Food For Thought: Fighting Malnutrition
In June of 2016, UNICEF reported that nearly 50% of all deaths in children under five were attributable by malnutrition. This epidemic affects people of all ages and ethnicities on a global scale, where poverty stricken neighborhoods struggle to stay fed. Malnutrition negatively impacts every bodily function and results in increased susceptibility to airborne illnesses, heart failure, depression, lifetime osteoporosis in children, and death.
In the last week of September, we reflect on world hunger during Malnutrition Awareness Week and how we can put an end to malnourishment worldwide.
What exactly is malnutrition?
An individual becomes malnourished if the food they eat does not provide the proper amounts of micronutrients – vitamins and minerals – to meet daily nutritional requirements.
Someone suffering from malnutrition will have difficulty performing normal tasks such as growing and resisting disease. Physical work becomes problematic and learning abilities can be diminished.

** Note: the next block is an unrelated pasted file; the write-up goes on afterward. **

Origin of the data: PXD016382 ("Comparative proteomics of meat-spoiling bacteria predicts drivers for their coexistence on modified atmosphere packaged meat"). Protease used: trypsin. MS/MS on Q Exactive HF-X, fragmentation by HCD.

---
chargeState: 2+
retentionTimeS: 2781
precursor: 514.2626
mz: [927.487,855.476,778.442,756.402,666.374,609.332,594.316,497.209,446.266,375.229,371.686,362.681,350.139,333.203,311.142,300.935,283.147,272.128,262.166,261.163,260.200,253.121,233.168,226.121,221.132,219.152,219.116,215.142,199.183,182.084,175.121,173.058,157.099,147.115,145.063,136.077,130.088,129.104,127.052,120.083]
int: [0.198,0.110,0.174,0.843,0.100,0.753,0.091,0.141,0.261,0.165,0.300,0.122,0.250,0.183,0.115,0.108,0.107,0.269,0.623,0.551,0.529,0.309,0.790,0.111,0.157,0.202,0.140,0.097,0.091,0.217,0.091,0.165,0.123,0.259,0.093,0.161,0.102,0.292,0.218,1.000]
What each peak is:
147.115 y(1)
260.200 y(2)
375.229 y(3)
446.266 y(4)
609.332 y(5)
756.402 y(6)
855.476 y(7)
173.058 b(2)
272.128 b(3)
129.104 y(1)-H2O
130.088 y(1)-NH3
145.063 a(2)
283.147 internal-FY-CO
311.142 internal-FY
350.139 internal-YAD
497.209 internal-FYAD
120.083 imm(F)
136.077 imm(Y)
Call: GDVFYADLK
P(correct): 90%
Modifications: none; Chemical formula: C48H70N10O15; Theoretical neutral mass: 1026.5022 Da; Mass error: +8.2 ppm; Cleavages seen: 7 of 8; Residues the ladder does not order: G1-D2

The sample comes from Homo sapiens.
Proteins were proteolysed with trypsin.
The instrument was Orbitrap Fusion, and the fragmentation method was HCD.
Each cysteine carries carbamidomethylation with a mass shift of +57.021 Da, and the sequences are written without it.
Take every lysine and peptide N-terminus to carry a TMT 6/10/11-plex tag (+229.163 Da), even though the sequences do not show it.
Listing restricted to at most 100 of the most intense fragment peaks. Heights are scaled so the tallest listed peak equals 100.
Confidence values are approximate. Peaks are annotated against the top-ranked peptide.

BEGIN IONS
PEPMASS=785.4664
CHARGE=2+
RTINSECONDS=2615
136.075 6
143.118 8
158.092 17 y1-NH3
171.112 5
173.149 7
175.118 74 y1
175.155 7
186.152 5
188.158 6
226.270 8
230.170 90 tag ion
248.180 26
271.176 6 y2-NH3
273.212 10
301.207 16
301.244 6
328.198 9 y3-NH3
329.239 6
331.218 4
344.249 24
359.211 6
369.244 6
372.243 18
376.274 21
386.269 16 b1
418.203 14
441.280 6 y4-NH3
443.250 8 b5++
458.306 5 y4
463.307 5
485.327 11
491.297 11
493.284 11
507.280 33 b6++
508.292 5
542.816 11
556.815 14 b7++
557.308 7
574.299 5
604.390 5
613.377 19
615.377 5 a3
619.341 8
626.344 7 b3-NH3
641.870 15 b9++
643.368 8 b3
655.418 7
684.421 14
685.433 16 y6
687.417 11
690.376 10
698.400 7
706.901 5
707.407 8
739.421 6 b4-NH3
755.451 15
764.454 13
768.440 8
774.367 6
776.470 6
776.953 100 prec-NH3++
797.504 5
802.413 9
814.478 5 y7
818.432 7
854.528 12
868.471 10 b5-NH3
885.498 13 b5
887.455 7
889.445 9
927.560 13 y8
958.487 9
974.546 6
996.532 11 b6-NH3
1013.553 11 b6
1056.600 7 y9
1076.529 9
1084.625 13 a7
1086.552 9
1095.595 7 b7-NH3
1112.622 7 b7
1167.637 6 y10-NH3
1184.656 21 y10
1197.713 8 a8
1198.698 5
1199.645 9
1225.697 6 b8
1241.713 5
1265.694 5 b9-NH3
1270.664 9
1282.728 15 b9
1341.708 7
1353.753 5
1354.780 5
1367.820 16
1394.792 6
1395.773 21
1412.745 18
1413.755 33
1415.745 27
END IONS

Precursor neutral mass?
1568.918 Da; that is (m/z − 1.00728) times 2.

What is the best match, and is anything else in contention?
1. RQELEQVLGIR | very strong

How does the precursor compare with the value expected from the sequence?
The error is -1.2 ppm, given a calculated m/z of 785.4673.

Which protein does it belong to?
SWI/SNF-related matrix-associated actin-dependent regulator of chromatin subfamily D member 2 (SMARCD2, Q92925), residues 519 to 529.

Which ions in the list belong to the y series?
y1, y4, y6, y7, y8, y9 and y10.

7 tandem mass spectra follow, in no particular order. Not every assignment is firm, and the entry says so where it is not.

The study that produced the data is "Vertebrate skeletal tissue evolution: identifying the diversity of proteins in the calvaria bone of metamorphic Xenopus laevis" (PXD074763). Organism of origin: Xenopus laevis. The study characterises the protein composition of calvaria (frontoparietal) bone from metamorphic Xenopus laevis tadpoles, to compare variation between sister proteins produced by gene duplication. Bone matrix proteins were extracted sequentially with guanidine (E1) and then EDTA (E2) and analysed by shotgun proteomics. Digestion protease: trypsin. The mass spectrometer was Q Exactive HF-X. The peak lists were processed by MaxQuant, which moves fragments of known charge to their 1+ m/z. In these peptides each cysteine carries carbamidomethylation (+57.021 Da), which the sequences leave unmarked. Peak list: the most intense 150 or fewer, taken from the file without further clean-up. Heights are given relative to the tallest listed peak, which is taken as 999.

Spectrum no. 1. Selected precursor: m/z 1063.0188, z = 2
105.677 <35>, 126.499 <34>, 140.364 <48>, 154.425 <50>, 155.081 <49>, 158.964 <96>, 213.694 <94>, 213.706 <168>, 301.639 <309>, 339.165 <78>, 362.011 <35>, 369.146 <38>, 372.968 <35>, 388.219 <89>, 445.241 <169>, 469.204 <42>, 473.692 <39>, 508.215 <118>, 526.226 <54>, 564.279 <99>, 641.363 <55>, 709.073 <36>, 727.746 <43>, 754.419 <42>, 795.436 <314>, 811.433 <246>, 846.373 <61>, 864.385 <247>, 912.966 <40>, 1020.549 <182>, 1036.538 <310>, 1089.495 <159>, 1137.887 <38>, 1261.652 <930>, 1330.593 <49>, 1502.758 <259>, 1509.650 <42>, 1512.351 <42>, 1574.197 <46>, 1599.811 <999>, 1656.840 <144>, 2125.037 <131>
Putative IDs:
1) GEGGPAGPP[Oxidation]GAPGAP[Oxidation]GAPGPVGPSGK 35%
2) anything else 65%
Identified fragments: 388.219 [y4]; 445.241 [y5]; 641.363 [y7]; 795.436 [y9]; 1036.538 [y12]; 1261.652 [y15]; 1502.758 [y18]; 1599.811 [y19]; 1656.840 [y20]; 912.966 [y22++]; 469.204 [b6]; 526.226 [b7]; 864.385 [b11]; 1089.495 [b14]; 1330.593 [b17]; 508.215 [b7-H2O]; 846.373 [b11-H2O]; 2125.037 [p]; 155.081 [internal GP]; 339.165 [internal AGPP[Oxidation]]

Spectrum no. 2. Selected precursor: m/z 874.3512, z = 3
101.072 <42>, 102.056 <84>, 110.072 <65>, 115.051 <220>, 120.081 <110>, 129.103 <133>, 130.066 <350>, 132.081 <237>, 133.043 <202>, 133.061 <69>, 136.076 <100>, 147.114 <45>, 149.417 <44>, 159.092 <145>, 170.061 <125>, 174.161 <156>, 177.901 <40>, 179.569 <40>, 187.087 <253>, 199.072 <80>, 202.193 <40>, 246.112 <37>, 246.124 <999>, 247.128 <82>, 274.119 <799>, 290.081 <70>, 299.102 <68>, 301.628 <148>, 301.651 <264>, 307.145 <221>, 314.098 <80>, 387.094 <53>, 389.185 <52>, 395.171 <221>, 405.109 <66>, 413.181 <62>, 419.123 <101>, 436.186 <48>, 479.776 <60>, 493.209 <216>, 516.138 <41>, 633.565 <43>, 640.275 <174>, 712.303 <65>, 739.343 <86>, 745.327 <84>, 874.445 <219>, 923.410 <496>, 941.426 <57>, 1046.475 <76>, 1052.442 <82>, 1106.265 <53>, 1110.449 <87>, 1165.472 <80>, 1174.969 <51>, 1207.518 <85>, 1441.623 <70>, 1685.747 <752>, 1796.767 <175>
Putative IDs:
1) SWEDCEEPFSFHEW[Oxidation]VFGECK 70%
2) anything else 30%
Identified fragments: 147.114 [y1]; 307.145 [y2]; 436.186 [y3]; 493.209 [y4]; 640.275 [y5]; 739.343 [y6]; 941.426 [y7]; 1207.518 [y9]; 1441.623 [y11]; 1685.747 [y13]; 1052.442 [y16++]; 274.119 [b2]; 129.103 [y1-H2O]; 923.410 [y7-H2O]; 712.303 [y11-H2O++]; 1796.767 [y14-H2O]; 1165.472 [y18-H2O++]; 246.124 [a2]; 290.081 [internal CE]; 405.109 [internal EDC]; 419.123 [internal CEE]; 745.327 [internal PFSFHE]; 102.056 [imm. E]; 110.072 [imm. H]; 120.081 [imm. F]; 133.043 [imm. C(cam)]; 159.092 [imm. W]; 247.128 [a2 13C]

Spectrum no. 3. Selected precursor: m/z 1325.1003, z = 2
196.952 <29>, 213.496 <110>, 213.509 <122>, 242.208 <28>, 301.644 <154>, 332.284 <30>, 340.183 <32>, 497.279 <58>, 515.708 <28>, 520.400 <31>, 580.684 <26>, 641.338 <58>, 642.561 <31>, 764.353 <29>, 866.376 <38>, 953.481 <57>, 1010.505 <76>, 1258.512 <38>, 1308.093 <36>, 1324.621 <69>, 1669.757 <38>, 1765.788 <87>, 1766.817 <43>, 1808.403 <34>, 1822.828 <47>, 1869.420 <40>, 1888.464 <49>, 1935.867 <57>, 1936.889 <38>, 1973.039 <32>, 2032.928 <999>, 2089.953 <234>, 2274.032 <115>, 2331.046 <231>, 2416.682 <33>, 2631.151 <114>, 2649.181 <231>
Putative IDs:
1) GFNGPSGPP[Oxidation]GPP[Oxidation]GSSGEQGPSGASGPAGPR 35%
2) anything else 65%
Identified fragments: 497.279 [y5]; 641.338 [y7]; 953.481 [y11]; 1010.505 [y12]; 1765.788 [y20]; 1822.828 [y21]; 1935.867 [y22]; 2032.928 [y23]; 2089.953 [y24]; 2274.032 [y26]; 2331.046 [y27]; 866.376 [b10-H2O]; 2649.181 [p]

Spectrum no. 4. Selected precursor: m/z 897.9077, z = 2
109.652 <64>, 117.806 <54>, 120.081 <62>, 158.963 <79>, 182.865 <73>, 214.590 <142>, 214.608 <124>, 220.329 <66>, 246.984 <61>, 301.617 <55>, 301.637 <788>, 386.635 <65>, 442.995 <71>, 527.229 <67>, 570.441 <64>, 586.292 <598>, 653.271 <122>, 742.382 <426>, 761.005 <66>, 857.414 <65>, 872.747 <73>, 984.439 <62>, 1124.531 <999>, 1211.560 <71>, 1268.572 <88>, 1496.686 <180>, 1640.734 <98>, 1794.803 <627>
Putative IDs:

What causes malnutrition?
According to the United Nations Food and Agriculture Organization, the primary cause of hunger is poverty. In multiple studies conducted by the World Hunger Education Service, harmful economic systems are to blame for malnutrition. Control over resources and income, especially in African countries, is often based on militarism and unjust political prowess by corrupt leaders. By keeping the people oppressed and unable to revolt, those in power filter the money (and therefore food) into their pockets while the poor are left to their own devices.
In some cases, climate changes, flooding, droughts and forest fires, can wipe out sources of food.
How can we prevent it?
Contrary to popular belief, the world produces enough food to feed everyone, but people around the world don’t always make enough money to afford quality food.
Even in Western countries, malnutrition plagues cafeterias that lack essential vitamins, while the homeless in populated cities are “lucky” if they can get one meal a day at a soup kitchen. One meal a day may be enough to survive, but not enough to live.
Over the recent years, new grassroots organizations, including the AARP Foundation, Feeding America, Meals on Wheels, and Chef Cat Cora’s Chefs For Humanity, have taken the plunge into helping eliminate world malnutrition.
For more helpful resources on how to raise awareness and help end malnutrition, visit www.nutritioncare.org and www.unicef.org/nutrion